Has the Prime Minister, whose hostility to currency management was reiterated in Parliament this week (in what the Treasury regarded as thoroughly bad taste) put her foot down? Possibly. But that artful sleuth at Shearson Lehmann, Tim Congdon, has noticed something. Last year Nigel Lawson announced that the technique known as 'over-funding' (by which, throughout the early 1980s, the Bank regularly sold more gilts than it needed to to cover the Budget deficit, as part of the battle to keep the monetary indicators on course) had been discontinued. In future the Bank would sell gilts to bridge the deficit, and that would be that. This was widely, and logically, perceived as the final burial of 'monetar- ism'. Only in recent months, as the deficit has shrunk to vanishing point and beyond, 'over-funding' has been quietly resumed. So we are entitled to pose the question: is Nigel Lawson a born-again monetarist?

These are deep waters, Watson. Let us swiftly return to safer ground: the wider horizons. It has to be said that when Nigel Lawson floated his scheme for a worldwide system of what we used to call 'crawling pegs' (in which currency parities would move little and often, instead of rarely and a lot, as they used to do under Bretton Woods) at the IMF, he didn't get much of a hearing. But the world has moved on. The Americans have — at any rate on one important occasion — joined the other leading central banks in assaulting dollar bears, and the three keys parities (dollar, yen and deutschmark) have been enjoying some months of relative stability. US Treasury Secretary James Baker has also been making helpful noises.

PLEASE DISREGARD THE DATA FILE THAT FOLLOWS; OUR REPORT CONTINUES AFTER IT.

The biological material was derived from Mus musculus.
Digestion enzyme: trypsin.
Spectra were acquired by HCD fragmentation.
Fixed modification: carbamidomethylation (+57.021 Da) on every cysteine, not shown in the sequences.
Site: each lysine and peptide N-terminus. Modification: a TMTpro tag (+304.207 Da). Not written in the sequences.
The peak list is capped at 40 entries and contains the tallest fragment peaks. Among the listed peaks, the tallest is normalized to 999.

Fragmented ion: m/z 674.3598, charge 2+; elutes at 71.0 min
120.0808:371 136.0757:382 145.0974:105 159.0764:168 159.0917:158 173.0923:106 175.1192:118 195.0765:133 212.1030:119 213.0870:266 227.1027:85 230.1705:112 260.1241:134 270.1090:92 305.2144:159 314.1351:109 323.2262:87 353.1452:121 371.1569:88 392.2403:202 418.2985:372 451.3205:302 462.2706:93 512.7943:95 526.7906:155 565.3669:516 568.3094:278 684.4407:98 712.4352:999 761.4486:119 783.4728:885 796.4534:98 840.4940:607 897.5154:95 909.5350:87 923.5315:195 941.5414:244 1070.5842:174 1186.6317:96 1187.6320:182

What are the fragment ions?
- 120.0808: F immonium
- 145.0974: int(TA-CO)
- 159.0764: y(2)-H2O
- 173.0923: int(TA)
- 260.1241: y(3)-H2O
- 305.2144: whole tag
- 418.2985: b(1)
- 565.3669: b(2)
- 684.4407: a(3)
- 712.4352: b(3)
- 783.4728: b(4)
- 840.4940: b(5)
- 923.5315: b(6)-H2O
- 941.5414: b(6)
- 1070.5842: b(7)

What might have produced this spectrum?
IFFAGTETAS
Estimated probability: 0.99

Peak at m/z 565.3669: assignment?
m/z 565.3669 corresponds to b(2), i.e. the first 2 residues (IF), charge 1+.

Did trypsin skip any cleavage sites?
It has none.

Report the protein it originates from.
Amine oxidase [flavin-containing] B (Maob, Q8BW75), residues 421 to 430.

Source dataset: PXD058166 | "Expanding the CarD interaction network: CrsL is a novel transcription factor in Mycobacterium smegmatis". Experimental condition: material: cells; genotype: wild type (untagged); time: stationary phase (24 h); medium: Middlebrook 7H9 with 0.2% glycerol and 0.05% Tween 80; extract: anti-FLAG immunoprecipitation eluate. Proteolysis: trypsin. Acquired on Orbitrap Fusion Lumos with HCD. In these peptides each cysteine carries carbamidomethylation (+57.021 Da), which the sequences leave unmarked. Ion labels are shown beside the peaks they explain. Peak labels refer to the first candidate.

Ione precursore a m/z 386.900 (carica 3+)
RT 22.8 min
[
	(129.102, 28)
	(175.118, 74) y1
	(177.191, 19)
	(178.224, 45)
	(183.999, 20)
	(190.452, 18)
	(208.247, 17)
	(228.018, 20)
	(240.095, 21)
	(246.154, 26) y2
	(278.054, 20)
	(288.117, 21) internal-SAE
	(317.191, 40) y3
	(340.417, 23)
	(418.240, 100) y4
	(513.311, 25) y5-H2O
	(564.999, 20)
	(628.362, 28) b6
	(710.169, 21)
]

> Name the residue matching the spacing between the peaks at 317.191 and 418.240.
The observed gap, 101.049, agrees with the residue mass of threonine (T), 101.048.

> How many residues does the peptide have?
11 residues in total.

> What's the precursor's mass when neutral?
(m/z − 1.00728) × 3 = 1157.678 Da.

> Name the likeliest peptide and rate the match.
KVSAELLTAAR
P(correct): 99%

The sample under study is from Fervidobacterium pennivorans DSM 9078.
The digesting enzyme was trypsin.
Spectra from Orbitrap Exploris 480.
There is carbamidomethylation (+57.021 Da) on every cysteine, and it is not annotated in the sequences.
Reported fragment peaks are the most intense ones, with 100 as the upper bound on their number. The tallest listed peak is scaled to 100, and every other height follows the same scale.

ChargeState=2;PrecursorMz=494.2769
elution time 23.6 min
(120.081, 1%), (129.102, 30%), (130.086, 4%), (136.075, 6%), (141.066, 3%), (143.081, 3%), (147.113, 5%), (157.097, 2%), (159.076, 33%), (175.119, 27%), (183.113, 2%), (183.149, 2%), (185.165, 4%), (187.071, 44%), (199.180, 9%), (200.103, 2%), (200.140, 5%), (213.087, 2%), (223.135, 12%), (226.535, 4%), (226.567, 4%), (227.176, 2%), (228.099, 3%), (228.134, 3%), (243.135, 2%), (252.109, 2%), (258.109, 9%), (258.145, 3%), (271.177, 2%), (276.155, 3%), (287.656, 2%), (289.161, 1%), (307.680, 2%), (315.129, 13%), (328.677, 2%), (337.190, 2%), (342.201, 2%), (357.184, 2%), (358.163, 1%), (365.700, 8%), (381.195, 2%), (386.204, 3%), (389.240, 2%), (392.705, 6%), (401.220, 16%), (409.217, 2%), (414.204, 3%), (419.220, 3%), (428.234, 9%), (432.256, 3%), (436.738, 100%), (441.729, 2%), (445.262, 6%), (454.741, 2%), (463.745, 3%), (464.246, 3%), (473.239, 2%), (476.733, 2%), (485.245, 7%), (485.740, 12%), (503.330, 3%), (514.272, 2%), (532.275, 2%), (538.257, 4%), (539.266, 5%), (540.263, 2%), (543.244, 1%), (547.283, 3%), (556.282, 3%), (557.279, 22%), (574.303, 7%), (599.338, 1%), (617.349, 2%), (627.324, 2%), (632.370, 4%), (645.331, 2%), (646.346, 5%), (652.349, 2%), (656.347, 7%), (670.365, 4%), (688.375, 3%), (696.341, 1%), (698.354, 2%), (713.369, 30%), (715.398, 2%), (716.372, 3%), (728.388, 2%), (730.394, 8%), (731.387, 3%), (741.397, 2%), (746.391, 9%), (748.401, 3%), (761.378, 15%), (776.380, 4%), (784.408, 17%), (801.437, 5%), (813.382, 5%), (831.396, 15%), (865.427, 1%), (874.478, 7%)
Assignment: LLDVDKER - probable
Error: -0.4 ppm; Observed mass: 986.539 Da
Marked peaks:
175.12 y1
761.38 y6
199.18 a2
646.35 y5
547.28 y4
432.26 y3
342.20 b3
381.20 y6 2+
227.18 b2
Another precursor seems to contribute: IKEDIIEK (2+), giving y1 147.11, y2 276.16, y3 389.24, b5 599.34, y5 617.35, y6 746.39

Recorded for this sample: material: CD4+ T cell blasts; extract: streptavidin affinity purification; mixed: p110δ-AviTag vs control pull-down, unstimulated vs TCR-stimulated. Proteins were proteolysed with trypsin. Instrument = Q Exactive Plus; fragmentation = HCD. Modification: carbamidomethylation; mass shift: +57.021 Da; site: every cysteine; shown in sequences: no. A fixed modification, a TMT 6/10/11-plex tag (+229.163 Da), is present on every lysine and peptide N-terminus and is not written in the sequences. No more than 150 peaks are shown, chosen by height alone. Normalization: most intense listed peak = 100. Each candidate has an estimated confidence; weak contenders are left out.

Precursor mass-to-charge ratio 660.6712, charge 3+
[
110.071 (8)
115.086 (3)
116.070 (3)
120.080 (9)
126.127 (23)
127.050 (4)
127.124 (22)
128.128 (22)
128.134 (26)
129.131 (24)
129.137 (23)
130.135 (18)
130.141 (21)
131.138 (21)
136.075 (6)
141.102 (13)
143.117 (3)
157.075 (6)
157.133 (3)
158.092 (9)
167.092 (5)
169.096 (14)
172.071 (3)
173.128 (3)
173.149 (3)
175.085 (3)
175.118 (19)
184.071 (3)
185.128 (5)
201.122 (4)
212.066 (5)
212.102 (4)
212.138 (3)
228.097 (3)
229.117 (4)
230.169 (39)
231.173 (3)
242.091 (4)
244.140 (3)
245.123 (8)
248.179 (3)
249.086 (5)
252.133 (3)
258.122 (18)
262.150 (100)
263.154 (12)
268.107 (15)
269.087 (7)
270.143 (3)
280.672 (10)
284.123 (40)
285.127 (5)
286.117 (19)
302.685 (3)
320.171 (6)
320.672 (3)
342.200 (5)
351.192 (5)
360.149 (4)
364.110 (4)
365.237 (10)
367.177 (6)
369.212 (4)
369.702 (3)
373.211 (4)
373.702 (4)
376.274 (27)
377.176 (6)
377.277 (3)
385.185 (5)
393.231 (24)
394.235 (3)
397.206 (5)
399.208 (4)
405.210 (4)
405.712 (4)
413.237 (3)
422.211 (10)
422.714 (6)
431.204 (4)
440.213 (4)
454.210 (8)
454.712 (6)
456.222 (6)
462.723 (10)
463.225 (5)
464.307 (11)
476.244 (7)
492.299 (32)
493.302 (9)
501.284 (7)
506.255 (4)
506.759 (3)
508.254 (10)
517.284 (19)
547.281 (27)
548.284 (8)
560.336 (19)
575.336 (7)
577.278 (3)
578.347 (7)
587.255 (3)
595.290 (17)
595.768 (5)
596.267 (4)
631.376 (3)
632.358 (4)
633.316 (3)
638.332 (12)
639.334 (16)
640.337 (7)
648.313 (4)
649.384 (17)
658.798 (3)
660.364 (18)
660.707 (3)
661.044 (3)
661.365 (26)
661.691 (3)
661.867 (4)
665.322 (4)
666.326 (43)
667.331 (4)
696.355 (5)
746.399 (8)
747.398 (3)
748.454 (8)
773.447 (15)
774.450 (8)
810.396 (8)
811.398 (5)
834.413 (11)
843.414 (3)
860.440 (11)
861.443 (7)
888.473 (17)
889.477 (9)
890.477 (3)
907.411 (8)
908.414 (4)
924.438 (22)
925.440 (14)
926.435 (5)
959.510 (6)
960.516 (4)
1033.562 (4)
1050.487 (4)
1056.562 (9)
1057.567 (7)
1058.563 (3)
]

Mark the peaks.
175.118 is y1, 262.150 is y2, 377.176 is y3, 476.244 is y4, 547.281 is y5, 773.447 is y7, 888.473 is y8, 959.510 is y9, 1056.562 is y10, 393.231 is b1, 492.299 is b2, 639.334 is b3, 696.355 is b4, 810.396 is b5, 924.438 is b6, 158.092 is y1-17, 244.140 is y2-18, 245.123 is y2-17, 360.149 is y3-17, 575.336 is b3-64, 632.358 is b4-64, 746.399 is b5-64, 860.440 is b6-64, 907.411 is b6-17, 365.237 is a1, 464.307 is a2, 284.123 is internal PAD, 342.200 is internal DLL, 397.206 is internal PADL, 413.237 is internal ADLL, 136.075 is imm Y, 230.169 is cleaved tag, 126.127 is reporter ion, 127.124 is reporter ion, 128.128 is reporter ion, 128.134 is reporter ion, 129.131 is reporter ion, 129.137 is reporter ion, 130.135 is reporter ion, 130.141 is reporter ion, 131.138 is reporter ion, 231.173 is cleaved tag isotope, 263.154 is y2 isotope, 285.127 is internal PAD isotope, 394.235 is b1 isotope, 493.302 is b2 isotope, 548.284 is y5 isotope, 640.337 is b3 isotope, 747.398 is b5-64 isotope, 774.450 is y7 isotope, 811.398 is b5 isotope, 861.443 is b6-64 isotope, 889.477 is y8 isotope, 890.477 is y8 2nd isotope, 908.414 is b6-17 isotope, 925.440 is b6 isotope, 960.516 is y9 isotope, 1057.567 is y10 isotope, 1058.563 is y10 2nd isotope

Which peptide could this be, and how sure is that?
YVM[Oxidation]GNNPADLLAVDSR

In fact the Croham Committee's latest offering is a good deal more gradualist, and a good deal less ambitious, than Mr Law- son's proposal to the IMF. Evidently under pressure from its German participants, it concludes that anything approaching a world currency grid will have to wait until the Americans have first got their house in order, by substantial shrinkage of their twin deficits (federal budget, and trade). Even then it is talking about ten per cent currency bands, involving no more than a presumption, other things being equal, that countries nearing the edge of the bank would feel motivated to do something about their taxes and/or their rates of interest. More of an 'open marriage', in fact, than a till-death-us-do-part job. But here's a consoling thought. Global luminaries have, like our own domestic mandarins, not infrequently displayed a tendency to come up with cures for mala- dies which nature has already taken in hand. Back in the late 1950s they were forever telling us about how to learn to love the 'dollar gap' — just as the 'dollar gap' was closing of its own accord. Now it is 'currency instability' which is supposed to have us in the grip of nightmares. Yet as these luminaries also remind us, at the root of trade imbalances is not the sheer size of the US budget deficit, so much as the inadequacy of US domestic savings. Well, following the Wall Street crash, the Amer- icans are indeed showing signs of saving rather more, and the US trade deficit does seem to be responding. If so, we must find something else to worry about: for what would become of out-of-office luminaries if all were for the best in the best of all possible worlds? Hence my sneaking suspicion that the European Monetary System, so long held up as the cynosure of neighbouring eyes, may be due for an agonising reappraisal. Perhaps we shall get an inkling of some answers to these interesting conundrums) on Tuesday.